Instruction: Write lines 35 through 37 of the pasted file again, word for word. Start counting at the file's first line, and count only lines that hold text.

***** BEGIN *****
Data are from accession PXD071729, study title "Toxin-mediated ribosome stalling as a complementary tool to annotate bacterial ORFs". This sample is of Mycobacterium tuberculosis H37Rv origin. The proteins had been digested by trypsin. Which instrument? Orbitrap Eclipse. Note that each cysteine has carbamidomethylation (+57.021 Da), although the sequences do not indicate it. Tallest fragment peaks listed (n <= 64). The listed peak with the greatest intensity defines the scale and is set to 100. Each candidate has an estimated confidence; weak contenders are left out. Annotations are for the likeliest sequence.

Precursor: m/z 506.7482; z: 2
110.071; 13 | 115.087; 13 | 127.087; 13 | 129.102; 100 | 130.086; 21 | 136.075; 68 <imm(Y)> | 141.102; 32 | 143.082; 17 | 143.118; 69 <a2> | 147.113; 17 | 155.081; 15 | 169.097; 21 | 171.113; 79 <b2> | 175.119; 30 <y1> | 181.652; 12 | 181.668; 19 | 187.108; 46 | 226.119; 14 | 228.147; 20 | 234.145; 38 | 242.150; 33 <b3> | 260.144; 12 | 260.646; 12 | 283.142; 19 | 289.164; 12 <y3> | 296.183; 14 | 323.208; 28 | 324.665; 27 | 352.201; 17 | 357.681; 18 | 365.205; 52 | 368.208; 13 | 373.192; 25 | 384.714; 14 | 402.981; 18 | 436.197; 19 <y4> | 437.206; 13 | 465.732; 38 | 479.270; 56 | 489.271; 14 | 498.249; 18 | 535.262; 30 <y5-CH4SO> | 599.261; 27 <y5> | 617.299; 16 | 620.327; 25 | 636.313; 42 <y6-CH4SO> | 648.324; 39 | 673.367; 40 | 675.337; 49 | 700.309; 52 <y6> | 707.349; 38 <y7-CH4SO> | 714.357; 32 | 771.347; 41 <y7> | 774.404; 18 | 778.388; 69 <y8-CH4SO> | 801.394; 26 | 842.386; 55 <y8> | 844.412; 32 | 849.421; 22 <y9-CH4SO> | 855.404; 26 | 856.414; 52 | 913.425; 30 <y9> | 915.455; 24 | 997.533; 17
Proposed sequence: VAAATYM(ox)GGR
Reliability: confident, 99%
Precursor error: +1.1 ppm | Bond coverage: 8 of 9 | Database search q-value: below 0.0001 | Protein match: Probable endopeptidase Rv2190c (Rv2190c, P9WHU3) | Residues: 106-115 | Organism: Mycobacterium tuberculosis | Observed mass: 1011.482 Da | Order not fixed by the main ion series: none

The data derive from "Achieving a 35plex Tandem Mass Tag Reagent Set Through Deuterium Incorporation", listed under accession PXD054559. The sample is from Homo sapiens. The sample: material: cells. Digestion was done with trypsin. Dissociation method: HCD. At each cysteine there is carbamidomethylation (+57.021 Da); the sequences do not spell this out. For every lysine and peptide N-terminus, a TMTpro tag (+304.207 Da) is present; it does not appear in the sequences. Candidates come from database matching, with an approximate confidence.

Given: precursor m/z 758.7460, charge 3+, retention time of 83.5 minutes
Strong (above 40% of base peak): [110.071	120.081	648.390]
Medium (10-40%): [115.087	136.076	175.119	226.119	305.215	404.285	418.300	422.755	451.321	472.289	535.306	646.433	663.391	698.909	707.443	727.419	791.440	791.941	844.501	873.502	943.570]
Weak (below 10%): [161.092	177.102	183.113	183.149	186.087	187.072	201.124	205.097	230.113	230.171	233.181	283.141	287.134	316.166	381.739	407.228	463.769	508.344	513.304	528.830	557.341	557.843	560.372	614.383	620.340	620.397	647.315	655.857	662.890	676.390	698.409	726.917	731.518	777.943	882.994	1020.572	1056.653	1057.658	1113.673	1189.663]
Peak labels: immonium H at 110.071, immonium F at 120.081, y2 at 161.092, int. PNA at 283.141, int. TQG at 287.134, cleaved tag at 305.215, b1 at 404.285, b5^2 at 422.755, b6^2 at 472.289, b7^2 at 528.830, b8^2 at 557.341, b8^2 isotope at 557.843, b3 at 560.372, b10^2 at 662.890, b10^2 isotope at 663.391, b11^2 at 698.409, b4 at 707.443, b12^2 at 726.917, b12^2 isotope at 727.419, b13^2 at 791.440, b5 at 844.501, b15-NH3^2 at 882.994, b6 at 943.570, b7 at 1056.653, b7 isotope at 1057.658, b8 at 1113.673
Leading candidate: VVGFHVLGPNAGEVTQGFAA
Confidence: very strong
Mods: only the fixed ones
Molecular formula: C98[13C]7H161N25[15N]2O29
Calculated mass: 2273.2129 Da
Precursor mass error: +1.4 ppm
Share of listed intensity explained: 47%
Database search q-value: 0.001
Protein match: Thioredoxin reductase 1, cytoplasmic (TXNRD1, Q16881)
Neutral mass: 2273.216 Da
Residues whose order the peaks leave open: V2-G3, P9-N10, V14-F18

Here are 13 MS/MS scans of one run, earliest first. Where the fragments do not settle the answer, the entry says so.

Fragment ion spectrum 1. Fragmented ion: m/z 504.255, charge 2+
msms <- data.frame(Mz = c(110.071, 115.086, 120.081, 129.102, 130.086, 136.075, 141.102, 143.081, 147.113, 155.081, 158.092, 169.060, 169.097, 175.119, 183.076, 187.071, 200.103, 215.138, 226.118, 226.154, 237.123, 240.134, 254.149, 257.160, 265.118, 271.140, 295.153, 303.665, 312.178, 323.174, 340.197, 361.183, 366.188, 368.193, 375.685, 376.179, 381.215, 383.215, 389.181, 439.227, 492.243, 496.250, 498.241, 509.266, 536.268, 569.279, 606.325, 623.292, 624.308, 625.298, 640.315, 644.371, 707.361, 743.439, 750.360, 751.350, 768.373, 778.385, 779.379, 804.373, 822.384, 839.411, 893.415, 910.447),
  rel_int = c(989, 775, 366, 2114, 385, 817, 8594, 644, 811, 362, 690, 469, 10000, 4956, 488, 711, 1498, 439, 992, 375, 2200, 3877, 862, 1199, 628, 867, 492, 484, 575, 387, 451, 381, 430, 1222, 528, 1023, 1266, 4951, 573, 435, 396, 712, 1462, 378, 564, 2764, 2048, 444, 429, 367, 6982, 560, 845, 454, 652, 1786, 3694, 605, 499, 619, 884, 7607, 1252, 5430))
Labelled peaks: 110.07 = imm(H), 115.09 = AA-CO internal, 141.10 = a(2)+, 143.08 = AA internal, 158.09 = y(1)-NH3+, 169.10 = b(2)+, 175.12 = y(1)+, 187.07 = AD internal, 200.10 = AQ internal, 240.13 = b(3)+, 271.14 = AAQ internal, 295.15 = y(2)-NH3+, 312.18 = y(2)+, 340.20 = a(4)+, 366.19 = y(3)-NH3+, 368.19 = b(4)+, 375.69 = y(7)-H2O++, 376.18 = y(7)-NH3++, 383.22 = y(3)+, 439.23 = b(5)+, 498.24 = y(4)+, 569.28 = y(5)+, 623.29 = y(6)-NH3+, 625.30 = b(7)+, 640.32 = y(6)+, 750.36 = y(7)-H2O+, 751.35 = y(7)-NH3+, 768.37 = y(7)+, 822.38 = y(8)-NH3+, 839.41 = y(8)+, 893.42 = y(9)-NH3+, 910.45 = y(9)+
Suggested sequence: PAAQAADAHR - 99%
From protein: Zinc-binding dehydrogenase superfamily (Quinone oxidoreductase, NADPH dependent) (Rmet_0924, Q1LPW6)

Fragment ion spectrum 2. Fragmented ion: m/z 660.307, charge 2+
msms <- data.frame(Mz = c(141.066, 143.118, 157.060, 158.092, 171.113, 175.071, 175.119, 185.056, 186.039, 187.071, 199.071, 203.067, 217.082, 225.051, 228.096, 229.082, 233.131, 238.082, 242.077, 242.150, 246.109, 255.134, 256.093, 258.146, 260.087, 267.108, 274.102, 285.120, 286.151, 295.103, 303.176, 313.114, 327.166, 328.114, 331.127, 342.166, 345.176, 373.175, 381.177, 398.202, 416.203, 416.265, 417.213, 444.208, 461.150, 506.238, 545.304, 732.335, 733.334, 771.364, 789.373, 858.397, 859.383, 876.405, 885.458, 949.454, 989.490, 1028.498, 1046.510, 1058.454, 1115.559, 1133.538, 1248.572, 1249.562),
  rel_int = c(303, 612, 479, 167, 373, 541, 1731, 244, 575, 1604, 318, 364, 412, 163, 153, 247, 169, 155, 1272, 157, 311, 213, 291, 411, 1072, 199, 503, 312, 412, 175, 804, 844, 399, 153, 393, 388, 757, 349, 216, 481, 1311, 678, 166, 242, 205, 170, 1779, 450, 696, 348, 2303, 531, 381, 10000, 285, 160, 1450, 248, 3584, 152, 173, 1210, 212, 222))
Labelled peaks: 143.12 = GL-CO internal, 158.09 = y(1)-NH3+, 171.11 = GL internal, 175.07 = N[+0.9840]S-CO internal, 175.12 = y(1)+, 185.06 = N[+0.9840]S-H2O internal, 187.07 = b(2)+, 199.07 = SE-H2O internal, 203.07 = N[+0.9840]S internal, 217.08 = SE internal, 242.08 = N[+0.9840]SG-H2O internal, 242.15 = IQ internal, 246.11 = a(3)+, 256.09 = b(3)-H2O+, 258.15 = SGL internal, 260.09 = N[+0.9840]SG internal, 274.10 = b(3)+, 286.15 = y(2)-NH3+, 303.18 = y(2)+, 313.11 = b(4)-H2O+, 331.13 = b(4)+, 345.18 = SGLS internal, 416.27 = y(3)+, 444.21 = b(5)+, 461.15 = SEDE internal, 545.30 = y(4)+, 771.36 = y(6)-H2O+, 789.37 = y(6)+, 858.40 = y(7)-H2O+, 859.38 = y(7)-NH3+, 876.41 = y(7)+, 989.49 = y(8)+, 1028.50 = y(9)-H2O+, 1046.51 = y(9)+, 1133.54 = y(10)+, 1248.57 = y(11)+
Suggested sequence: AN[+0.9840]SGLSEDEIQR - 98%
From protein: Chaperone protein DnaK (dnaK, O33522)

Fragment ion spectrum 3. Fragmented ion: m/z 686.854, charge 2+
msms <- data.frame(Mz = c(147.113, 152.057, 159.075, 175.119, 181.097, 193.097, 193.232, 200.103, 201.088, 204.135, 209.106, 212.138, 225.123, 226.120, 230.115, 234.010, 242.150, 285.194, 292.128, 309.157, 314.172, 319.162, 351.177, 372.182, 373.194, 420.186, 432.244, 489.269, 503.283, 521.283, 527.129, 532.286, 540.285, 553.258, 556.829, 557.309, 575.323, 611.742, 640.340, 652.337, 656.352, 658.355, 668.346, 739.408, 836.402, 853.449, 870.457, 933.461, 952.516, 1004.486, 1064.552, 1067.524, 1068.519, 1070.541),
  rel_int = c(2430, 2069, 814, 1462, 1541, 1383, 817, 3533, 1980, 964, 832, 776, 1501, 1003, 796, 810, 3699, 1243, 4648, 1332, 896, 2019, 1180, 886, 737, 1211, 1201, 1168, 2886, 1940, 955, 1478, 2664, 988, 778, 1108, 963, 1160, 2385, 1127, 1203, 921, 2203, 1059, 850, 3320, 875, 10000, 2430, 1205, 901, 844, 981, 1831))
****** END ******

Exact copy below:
Suggested sequence: AN[+0.9840]SGLSEDEIQR - 98%
From protein: Chaperone protein DnaK (dnaK, O33522)

Fragment ion spectrum 3. Fragmented ion: m/z 686.854, charge 2+